The Leader Column

The 10 best-performing London offices of US firms generated revenues of almost £320m last year. Only 12 of the top 50 US firms (ranked by worldwide revenue) do not have a presence in London, and the average London outpost now boasts more than 60 fee-earners. Of course, there remains the odd solely representative office – seven of the 38 top 50 US firms in London employ less than 10 fee-earners. Nevertheless, in several cases, the London offices are generating upwards of 10 per cent of their firm's worldwide revenue – and with one firm enjoying a $4m (£2.8m) profit share per equity partner last year, it is clear why US firms are still clamouring to gain a presence in the City.
But when The Lawyer conducted a survey last July of 25 US firms with offices in London, it found that only nine had London-based partners on their most senior strategic committees. Of those, only five were UK-qualified. But times are changing. A key component for Rowe & Maw in its recent merger with Mayer Brown & Platt was just that – autonomy for London. It did well, too – three voting partners and a participating seat on the 13-strong management committee, and Paul Maher will co-chair the firm's international committee, allowing him to run the new firm's European operations. White & Case, too, has just devolved more power to its London practice heads, while Morgan Lewis & Bockius relocated senior corporate partner Peter Wallace to London to coordinate interaction between the firm's European offices.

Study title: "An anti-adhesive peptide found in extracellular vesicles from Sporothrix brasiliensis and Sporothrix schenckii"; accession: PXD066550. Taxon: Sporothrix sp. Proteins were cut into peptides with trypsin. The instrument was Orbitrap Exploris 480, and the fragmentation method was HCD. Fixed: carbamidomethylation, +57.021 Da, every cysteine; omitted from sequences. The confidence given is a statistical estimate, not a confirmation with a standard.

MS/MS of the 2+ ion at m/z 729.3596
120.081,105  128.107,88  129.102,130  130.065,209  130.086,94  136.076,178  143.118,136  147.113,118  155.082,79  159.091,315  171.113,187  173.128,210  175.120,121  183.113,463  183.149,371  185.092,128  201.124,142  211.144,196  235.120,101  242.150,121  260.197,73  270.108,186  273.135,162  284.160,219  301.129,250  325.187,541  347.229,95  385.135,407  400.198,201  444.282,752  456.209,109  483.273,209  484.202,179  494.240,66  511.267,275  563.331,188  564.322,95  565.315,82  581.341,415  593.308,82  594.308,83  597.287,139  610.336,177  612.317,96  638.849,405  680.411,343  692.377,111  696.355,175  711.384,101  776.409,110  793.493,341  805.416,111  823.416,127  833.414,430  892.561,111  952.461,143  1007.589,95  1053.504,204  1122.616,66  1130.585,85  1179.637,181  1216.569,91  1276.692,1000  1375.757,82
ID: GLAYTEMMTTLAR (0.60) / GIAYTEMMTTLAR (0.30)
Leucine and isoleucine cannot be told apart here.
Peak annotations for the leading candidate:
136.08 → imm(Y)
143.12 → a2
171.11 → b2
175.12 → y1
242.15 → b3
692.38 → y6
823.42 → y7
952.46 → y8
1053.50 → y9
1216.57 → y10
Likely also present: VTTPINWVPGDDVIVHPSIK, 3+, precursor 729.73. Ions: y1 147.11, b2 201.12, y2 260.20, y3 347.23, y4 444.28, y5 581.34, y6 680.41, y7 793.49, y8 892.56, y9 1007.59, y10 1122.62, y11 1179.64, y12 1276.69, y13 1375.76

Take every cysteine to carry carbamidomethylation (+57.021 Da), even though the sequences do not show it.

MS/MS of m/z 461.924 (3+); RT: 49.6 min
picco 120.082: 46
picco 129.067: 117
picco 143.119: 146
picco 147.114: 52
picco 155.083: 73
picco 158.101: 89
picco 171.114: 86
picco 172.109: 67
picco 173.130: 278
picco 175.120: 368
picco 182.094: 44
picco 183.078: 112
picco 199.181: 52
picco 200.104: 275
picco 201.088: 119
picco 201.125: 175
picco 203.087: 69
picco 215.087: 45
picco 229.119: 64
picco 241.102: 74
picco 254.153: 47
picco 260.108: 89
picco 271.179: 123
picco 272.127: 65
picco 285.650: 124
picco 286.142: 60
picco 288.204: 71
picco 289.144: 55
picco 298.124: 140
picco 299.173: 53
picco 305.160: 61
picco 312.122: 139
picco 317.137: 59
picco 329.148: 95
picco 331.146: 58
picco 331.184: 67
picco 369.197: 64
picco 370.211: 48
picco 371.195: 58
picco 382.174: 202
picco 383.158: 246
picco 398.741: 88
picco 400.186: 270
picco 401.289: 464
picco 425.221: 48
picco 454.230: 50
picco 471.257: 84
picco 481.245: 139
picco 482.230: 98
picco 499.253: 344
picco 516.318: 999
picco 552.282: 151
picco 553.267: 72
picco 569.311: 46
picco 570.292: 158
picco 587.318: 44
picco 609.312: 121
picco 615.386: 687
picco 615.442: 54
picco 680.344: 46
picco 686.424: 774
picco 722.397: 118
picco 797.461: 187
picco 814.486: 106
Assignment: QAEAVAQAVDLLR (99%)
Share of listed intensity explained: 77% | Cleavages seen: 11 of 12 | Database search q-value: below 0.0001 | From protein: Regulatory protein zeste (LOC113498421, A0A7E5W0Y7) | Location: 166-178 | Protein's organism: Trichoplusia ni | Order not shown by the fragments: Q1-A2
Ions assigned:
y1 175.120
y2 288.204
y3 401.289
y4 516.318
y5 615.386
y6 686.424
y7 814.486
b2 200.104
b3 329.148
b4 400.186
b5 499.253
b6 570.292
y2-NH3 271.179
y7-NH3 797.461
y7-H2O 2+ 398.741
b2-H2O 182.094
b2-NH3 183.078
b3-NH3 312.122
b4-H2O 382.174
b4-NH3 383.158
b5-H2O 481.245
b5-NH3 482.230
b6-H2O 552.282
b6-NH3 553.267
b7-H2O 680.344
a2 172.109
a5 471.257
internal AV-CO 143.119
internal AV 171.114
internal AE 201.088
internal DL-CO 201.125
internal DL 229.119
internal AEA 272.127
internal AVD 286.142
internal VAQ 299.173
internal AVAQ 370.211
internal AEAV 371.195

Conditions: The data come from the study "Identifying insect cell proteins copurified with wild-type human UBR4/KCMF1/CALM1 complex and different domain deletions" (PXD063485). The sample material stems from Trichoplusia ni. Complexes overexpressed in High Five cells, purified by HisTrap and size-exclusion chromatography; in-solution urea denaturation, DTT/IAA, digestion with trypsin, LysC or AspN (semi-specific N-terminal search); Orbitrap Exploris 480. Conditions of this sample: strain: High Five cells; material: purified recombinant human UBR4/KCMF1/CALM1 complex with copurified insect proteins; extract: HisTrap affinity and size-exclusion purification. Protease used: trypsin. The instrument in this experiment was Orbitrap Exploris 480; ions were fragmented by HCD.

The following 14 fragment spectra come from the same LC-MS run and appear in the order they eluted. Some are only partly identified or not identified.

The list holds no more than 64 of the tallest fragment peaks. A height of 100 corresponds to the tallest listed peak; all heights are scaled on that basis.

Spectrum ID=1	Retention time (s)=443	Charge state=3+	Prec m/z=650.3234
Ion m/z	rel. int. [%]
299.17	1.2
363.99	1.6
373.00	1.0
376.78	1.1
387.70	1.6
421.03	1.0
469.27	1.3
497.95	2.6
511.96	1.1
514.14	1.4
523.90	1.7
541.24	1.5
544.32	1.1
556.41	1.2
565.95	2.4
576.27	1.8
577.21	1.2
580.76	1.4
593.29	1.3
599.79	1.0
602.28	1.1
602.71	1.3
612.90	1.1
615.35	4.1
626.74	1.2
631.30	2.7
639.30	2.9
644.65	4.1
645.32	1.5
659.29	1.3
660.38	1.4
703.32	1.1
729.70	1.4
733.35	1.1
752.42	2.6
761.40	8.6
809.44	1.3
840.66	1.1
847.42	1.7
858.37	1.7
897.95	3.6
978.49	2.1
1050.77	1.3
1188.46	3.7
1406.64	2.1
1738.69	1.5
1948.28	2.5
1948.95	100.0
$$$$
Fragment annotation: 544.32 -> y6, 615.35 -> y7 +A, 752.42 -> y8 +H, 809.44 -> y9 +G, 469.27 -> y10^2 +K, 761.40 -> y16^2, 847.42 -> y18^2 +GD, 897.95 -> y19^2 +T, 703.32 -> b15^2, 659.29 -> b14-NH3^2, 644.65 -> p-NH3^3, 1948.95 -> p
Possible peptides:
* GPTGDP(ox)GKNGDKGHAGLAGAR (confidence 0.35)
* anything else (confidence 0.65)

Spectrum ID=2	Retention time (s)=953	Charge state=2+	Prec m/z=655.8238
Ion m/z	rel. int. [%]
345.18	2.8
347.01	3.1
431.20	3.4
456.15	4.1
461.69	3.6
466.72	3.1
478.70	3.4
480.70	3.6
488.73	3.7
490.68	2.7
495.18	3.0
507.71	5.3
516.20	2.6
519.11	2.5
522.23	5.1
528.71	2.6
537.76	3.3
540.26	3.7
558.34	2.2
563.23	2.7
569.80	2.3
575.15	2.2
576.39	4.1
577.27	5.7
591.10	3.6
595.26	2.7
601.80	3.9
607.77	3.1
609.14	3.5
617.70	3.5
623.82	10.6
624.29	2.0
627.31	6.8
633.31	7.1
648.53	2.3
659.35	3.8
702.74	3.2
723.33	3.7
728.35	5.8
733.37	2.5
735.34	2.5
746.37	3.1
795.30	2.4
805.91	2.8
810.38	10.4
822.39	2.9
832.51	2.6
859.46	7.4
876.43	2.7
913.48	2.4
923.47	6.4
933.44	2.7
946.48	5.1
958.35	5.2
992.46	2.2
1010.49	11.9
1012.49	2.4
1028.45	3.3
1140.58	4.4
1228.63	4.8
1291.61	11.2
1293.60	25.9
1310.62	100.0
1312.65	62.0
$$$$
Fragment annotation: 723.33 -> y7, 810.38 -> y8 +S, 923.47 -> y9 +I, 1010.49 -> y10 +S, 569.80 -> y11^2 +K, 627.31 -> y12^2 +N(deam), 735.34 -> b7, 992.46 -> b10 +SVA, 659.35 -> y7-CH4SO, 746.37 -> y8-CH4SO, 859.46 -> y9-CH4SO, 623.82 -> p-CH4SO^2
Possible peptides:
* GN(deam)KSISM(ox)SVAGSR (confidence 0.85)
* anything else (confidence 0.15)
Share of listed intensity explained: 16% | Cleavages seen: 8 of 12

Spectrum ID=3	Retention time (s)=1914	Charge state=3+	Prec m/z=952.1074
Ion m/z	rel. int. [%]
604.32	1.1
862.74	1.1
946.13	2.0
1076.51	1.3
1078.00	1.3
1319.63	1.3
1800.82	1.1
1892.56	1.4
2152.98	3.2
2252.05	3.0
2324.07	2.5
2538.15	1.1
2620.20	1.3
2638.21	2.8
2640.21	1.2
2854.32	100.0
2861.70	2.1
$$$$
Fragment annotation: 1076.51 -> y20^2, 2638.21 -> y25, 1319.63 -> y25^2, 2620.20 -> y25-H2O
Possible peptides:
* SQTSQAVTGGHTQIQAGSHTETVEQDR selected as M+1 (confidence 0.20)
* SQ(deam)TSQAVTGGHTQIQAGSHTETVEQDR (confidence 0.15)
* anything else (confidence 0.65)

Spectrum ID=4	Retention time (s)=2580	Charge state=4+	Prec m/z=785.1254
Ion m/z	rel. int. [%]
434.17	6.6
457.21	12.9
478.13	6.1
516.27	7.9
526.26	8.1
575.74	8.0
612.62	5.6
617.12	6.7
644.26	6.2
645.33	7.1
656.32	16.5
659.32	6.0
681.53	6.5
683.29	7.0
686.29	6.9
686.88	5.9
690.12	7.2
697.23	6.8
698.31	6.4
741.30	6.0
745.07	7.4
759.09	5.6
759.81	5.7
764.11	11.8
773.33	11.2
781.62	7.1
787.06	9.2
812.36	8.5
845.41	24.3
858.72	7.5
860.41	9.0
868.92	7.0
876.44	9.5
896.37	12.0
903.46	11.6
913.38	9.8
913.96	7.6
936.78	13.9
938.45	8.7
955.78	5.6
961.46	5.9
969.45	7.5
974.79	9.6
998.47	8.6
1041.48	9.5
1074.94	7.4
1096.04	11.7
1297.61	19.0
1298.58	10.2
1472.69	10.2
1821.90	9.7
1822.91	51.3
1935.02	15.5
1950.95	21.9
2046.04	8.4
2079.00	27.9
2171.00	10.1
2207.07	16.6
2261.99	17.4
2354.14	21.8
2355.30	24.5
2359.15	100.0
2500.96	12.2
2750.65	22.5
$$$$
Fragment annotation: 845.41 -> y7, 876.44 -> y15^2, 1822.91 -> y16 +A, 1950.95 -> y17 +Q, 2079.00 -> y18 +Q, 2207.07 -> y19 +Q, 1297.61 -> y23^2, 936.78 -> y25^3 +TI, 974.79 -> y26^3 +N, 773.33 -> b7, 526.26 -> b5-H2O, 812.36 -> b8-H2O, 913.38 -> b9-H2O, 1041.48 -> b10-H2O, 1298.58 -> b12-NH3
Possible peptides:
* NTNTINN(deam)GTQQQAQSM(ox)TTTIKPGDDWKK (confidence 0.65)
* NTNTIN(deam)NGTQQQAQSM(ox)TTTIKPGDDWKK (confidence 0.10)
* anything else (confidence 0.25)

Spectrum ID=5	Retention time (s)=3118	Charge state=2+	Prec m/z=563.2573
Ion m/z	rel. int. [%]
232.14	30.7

One reason for this apparent shift is clearly the goings-on on the Continent, where activity has been frenetic. Just look at Latham & Watkins. In 2001, it swallowed up the Hamburg office of Gaedertz before steaming in for the Paris office of Stibbe, and most recently it launched in Brussels.
However, while the US firms have maintained their forward momentum throughout 2001, it hasn't all been good news. The London offices of many US firms might claim to be immune from the cutbacks and redundancies being made at their head offices – and some have certainly helped insulate themselves by significantly racking up the number of UK-qualified lawyers employed in London. But there have been cutbacks. Not all US firms are sending home bucketloads of cash – far from it – and few would argue that their corporate practice is too busy to cope with any more work. So how many will have the courage to stick out a potentially sticky 2002? And which will buckle under the pressure, and 'do a Buchanan'?